Modularized web provisioning
A system and method for modularized Web provisioning. Functionalities available for Web provisioning are modularized into individual feature files. A site template may reference one or more of such features. A site provisioned using the site template activates the referenced features by default. Features may be added to or removed from the site. A feature may include atomic Web provisioning elements, custom code, metadata specifying properties of the features, and/or activation dependency information specifying precedent features that need to be activated before the feature can be activated. Feature provisioning can be processed through a command-line tool, an object model, and/or a graphic user interface.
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Web provisioning technology has been developed to build Web sites for the Internet and/or intranets. Web provisioning generally includes selecting a site template that defines the structure and the content of a Web site. Based on the content of the site template, Web provisioning technology populates the initial page, the directories, and the site structures of the Web site. Web provisioning technology enables a user to provision multiple Web sites from a single site template. As a result, the predefined site templates enable a user to quickly create Web sites without spending much time on deciding how the sites should look or function.
Conventionally, a site template is a monolithic script describing functionalities that a Web site can provision. Different Web sites may have very different functionality requirements. For example, a Web site for an individual user may require functionalities that are quite different from a Web site for a group of users. Thus, multiple site templates may be designed for different Web sites to provision.
Different site templates may contain the same or similar functionalities. For site templates such as the site template 100 that is implemented as a monolithic document including detailed information for each functionality, when a site template developer needs to use functionalities provisioned in other site templates, the developer often copies the functionalities from the other site templates. For example, if the site template that a developer is creating needs to use the Documents functionality 102 in the site template 100, the developer needs to copy all the default data and definitions for the Documents functionality 102 from the site template 100 and paste the copied information into the new site template.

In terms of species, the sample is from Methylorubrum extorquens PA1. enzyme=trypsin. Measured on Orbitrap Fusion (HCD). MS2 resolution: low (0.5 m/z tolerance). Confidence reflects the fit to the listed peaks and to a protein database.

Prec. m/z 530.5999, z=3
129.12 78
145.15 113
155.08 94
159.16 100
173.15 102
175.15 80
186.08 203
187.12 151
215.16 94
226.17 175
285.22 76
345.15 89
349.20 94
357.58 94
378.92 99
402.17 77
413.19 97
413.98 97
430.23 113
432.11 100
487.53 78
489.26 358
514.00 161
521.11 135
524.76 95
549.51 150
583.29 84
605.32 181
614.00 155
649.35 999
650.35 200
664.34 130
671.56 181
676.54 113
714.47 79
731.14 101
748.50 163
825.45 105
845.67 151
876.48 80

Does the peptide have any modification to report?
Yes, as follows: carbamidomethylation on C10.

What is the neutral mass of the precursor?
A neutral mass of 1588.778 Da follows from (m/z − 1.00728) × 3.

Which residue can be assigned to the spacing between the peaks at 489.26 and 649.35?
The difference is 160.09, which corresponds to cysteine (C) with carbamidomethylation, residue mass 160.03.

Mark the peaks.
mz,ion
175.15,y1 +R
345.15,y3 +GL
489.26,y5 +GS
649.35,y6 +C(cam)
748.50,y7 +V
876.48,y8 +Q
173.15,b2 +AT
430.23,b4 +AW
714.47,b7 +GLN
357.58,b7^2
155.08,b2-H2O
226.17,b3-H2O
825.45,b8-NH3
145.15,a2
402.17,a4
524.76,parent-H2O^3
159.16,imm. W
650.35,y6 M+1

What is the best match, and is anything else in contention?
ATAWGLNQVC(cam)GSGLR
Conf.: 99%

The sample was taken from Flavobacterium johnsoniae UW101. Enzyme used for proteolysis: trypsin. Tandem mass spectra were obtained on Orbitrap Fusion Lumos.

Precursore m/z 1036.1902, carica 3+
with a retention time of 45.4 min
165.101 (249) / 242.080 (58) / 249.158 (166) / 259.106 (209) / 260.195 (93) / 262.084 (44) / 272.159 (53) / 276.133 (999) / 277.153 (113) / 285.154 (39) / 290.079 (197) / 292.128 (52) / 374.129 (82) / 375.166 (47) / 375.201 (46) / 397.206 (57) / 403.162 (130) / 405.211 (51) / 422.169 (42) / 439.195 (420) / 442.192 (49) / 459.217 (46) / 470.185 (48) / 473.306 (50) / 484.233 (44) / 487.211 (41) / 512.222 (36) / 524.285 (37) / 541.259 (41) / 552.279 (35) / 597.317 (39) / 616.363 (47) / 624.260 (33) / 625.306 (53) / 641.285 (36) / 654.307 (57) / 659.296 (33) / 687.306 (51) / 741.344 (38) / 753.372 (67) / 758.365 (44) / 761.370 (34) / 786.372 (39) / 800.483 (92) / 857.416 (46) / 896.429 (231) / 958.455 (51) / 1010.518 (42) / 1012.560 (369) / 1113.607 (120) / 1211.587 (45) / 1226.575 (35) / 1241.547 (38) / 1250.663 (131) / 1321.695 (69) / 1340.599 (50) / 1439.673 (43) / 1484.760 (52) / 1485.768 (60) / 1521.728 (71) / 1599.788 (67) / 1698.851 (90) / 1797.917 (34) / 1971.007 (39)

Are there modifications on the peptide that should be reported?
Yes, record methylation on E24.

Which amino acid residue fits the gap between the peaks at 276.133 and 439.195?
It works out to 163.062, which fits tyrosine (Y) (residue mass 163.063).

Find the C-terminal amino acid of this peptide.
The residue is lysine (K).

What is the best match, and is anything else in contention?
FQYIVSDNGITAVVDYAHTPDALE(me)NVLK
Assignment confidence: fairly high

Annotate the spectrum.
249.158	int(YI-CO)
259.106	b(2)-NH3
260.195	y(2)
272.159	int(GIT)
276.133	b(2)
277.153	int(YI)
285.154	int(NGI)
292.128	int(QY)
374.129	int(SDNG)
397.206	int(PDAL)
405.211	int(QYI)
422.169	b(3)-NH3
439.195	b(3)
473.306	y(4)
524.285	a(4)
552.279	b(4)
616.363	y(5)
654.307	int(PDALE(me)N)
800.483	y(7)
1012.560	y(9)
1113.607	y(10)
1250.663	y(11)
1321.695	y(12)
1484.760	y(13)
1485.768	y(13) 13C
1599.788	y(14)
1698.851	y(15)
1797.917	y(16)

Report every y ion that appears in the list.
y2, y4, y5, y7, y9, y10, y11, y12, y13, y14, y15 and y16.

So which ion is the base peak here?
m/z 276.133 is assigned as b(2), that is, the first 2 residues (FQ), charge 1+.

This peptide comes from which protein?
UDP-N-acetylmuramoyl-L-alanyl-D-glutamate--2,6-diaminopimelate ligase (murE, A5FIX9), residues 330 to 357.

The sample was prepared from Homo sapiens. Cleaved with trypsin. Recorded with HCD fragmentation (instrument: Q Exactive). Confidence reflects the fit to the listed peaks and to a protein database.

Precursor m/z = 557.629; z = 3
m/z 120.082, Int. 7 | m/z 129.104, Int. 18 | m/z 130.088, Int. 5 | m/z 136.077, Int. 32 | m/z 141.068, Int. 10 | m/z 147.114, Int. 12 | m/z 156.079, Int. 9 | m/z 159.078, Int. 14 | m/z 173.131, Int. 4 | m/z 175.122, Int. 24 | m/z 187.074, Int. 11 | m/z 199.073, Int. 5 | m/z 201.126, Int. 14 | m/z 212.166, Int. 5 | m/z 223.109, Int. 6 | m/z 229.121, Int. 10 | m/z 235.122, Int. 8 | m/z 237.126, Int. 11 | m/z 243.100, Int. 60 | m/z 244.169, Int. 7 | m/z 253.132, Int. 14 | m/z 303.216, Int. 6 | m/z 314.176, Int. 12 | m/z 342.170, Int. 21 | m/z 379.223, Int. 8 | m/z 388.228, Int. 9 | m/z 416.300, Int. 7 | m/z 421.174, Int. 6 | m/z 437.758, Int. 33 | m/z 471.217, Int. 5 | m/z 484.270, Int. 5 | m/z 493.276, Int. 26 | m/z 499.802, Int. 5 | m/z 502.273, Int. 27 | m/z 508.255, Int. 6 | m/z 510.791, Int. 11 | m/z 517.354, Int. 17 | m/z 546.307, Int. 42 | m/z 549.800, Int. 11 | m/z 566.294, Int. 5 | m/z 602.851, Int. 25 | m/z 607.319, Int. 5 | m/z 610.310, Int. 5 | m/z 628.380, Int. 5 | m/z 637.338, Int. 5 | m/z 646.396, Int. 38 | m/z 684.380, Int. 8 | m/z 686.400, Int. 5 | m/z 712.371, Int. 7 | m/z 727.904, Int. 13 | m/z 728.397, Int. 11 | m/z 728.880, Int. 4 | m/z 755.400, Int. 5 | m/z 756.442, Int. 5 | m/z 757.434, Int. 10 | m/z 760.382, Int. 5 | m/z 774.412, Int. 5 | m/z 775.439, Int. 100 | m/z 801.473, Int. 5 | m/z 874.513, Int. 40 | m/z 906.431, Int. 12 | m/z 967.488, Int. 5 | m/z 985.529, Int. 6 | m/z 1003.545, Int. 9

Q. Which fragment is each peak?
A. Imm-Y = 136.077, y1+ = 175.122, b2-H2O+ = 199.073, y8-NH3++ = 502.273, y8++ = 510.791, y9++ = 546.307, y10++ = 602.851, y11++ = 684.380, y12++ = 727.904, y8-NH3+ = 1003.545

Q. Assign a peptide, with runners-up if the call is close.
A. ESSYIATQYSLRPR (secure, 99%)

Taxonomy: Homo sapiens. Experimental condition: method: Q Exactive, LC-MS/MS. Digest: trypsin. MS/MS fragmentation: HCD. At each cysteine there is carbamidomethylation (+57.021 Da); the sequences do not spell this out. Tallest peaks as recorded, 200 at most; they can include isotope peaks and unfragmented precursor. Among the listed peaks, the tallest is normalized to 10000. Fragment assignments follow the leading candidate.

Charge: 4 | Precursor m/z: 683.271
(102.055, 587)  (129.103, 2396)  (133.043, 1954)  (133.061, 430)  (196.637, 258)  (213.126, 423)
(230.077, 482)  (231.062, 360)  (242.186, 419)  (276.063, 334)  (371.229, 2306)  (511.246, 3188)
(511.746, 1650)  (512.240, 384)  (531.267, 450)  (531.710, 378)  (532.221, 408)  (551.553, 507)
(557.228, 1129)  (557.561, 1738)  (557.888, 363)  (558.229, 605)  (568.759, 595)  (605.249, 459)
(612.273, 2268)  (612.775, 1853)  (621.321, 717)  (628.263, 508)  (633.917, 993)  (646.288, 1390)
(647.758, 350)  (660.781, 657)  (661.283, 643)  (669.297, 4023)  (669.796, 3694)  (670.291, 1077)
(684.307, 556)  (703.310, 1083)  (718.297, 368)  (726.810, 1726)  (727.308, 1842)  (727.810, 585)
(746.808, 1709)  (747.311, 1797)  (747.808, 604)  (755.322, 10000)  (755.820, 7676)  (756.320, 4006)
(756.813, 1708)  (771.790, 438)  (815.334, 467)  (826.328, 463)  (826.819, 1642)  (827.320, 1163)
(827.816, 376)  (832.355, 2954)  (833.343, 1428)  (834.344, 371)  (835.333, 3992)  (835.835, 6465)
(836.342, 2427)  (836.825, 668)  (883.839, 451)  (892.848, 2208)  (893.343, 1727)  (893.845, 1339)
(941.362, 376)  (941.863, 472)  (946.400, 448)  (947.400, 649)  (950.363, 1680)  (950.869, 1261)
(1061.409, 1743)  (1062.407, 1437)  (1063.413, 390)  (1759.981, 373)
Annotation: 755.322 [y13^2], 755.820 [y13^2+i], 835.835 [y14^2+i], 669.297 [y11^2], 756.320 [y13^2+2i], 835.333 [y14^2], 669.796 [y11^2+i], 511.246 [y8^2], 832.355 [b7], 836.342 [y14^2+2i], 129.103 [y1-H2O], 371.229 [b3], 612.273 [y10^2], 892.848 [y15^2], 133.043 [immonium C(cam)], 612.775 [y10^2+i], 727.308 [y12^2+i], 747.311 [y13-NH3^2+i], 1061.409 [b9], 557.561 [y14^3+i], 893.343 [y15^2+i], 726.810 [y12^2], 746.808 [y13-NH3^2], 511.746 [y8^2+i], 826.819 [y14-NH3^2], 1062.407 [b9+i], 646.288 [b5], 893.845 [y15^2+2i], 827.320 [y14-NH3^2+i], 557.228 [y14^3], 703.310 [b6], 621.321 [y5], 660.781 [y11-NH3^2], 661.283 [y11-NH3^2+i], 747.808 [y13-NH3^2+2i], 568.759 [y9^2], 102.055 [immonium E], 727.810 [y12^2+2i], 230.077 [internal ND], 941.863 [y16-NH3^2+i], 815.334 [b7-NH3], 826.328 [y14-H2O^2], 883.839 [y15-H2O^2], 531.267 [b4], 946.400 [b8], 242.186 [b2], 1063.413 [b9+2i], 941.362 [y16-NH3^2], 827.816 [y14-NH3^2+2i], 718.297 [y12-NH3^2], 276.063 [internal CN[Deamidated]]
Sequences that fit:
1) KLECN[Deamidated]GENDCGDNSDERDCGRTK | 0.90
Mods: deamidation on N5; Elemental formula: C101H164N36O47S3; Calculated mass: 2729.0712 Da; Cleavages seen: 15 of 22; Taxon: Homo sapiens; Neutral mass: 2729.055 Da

Such a copy and paste approach may lead to several problems. For example, if the Documents functionality 102 in the site template 100 is updated, the Documents functionality that has been copied to the new site template would not be automatically updated. That is, changes to a functionality provided by a site template would not be automatically replicated in site templates copying the functionality from the site template.
Alternatively, a developer of a site template could also use a loosely bound, file-based linking mechanism to indirectly point at files in other site templates. This approach had the benefit of consolidating logic in a central location, i.e., the site template. However, because such linking is inherently unstructured, any change to the file structure of the other site templates would void the links and thus break any dependent site templates containing the links. Therefore, this approach of linking common entities in site templates was fragile.
In addition, in some Web provisioning platforms such as Microsoft SharePoint®, a Web site can only use provisioning information from the site template the Web site is provisioned from. The site template serves as a foundation and limits which functionalities can be added to the provisioned Web site. As a result, the Web site is constrained to the set of functionalities included in the site template. The Web site cannot be modified to support functionalities different from the functionalities provided by the site template. However, given that business requirements for a Web site may change from time to time, a Web site may evolve during its lifetime and the functionalities required for the Web site may change. The monolithic site template implementation thus limits the evolution of Web sites provisioned from a monolithic site template.
Thus, conventional Web provisioning technology uses a monolithic site template providing all detailed information of functionalities that a Web site can provision. This conventional approach allows users to quickly create Web sites without spending much time on deciding how the Web site should look. However, this conventional approach does not allow efficient modifications of functionalities that are shared by different site templates. This conventional approach also does not allow sites provisioned from a site template to evolve the functionalities the site supports after the provisioning process.